Getting a new horse that hasn't been ridden in a year, need training help(:
   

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Getting a new horse that hasn't been ridden in a year, need training help(:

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  • 4 Post By loosie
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    08-05-2012, 02:02 AM
  #1
Foal
Question Getting a new horse that hasn't been ridden in a year, need training help(:

So I am about to get a horse that hasn't been ridden in a year.
First off, how long do you give your horses to get used to a knew setting?
Secondly, what do you do to get a horse back in shape? I would like any opinions because I am not quite sure which is the best.
He is a 20 year old TB gelding.
Also what are the best techniques for working on ground manners.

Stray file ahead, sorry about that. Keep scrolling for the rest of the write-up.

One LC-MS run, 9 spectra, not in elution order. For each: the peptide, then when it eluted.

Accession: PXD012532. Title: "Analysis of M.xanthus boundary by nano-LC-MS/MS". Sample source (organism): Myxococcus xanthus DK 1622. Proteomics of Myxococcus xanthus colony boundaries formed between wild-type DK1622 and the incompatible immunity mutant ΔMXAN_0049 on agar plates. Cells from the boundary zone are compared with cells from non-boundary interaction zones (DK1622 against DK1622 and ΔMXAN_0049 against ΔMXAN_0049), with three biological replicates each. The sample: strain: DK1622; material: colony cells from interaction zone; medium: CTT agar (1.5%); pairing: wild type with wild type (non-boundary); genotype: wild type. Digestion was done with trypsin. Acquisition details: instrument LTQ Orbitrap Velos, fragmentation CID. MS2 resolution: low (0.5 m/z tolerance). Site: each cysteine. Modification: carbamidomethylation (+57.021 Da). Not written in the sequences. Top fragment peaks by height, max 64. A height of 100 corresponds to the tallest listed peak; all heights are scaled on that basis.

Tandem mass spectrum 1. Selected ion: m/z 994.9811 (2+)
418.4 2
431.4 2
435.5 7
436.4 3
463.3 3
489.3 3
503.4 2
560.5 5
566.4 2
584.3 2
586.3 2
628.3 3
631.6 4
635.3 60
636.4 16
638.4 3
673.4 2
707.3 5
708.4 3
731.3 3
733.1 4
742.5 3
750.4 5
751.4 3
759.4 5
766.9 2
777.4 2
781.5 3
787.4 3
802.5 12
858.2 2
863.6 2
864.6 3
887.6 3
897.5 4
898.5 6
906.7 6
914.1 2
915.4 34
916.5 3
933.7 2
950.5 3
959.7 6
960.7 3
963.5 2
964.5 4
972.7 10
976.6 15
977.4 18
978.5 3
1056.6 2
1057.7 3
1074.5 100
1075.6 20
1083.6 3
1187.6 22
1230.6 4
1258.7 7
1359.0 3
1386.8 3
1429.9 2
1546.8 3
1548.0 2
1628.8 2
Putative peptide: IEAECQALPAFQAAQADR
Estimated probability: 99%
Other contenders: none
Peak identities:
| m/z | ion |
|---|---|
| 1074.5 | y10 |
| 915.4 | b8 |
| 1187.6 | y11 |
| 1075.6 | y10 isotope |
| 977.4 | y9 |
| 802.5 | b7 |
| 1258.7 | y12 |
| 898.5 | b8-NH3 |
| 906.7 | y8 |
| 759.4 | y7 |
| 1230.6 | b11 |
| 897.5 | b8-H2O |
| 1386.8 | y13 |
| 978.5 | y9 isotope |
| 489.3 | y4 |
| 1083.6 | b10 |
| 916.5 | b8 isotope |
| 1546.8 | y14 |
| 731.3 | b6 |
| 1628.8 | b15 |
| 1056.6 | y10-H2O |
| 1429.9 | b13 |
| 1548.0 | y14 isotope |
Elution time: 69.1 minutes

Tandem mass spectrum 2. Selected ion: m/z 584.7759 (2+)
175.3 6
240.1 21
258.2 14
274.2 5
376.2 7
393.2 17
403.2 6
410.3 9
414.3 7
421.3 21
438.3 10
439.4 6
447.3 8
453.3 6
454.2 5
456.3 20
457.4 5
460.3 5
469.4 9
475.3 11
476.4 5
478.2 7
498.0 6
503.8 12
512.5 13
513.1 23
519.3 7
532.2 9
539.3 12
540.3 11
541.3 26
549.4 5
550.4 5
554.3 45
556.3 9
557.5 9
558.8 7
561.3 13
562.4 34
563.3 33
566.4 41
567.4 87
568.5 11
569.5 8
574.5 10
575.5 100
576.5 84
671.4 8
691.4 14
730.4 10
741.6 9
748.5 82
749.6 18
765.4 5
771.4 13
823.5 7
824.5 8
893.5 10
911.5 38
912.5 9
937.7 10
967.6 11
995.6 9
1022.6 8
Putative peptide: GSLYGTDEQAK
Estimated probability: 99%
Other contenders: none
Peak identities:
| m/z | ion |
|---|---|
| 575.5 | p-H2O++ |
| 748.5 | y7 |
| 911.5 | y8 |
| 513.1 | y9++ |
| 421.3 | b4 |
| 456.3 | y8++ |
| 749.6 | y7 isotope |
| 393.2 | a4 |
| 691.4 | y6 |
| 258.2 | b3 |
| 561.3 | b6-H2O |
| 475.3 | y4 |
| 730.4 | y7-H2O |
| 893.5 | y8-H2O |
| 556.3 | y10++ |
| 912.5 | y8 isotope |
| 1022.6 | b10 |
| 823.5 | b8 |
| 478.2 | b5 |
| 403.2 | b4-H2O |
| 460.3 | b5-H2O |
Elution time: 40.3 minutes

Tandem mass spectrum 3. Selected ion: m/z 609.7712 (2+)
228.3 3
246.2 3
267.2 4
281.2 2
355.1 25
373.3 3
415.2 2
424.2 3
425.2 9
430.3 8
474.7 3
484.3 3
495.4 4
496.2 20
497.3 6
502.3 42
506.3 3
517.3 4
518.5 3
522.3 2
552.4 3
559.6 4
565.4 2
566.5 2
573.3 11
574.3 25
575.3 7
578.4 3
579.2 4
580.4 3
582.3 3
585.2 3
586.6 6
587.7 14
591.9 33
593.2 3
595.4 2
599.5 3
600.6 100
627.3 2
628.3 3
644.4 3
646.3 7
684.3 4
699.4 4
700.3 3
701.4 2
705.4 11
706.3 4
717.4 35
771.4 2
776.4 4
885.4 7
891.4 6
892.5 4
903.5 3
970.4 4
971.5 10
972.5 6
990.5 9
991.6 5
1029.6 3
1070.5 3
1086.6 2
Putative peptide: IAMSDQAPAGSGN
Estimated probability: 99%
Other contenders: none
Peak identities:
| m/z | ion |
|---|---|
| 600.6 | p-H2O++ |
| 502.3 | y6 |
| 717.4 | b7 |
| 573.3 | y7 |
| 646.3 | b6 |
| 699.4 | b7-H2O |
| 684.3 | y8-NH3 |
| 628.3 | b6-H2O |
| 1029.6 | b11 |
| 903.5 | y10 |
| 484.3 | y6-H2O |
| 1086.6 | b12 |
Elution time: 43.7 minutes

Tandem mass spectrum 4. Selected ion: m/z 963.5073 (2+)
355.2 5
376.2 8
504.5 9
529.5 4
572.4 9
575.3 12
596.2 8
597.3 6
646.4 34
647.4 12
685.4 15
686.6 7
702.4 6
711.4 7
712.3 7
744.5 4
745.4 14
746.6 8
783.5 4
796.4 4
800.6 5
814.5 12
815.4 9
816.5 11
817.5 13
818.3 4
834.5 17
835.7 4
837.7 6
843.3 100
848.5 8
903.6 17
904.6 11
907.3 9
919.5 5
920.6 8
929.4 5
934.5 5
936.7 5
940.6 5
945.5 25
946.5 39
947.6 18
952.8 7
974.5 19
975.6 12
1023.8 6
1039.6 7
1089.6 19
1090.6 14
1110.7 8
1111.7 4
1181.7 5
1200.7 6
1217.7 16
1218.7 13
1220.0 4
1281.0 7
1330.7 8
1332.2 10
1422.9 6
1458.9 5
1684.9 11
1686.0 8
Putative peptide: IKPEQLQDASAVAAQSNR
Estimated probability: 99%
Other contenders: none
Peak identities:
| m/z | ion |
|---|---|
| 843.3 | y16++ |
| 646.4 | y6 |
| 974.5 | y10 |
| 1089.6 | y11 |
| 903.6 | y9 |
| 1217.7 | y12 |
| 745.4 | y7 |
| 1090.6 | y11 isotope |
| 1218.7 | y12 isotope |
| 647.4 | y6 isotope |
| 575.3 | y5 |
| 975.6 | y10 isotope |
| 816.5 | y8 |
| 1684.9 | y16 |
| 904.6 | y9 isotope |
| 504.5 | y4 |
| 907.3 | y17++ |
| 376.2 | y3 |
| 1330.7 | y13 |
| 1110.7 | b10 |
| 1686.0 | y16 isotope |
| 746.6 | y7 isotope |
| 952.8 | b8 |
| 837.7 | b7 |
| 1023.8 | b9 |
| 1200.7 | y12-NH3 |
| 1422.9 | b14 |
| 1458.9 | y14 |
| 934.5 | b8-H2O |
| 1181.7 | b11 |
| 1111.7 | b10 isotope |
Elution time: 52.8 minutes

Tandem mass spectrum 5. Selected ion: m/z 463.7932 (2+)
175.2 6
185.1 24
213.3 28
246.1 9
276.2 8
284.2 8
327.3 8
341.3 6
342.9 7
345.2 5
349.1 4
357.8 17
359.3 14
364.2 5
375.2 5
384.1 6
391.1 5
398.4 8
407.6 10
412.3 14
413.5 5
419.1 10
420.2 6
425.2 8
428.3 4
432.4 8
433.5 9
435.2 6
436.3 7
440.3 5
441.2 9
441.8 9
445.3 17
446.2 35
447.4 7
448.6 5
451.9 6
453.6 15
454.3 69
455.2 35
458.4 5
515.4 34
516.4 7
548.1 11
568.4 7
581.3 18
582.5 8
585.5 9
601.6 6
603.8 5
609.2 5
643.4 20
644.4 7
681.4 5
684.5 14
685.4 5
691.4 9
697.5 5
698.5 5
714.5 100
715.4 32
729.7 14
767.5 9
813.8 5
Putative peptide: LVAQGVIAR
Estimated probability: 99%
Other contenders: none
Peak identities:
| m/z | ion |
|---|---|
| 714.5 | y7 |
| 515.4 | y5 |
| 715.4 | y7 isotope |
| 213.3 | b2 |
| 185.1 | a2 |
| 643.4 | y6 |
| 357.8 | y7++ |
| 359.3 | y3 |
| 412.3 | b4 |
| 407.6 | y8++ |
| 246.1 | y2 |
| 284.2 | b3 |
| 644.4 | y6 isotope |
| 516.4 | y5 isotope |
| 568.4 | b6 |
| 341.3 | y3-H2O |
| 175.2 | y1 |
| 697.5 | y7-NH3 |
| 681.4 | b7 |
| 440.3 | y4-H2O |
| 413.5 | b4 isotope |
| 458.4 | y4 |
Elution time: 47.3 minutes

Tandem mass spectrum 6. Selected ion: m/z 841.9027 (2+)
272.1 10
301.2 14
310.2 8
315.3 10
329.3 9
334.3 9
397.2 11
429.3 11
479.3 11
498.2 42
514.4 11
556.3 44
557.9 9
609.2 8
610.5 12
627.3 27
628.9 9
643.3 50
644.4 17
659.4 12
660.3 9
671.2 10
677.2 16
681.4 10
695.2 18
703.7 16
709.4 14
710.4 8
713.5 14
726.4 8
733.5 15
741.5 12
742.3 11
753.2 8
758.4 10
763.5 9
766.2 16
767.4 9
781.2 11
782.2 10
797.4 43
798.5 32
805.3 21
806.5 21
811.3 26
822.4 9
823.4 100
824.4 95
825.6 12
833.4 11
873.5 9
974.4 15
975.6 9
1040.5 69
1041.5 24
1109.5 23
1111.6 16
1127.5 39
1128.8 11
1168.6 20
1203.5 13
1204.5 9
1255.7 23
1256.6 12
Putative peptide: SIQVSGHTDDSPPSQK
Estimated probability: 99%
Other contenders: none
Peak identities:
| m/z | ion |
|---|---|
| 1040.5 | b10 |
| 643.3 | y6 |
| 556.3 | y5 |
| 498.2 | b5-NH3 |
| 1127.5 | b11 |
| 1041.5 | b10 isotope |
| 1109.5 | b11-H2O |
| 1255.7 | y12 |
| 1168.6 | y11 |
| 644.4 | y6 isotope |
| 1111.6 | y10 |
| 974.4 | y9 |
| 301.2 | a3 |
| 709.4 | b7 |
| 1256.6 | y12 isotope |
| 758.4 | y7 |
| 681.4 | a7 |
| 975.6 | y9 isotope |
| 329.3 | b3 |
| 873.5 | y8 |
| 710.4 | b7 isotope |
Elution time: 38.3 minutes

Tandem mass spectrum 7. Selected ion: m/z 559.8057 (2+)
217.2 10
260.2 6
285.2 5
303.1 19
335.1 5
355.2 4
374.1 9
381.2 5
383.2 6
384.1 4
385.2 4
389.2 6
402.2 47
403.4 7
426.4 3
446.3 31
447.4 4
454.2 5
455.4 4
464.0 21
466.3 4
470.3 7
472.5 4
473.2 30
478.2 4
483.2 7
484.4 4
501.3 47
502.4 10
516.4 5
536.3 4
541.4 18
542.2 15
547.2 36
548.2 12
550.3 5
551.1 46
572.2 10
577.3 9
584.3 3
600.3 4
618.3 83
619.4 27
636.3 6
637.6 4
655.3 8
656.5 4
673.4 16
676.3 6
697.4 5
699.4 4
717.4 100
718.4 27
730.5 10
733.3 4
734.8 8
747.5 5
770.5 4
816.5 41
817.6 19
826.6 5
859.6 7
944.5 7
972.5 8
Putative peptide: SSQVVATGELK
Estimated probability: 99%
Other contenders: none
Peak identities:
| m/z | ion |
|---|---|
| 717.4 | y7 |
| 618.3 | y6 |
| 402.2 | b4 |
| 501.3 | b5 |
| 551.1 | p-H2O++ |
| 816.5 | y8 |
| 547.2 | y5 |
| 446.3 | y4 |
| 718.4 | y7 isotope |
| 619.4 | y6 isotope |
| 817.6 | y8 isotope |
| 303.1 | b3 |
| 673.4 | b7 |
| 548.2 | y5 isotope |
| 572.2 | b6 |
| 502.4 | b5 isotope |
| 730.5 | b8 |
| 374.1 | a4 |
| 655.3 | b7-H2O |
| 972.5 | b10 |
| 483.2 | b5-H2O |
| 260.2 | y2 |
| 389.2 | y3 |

Any advice welcomed! Thank you!
     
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    08-05-2012, 02:49 AM
  #2
Trained
Hi,

Firstly, I get the feeling you're hoping for more specific info than I feel I can give. As you sound like you may not be very experienced with training, I'd suggest you find a good trainer/instructor to help you and do some study into training/behavioural techniques.

'Best techniques for working on ground manners' is a broad and loose subject, as it's so subjective. Eg. What 'ground manners' do you want to teach exactly? & IMO it depends on what & why is going on or not as to whether punishment may be desirable, but I generally use a mix of positive(reward) & negative(release of pressure) reinforcement.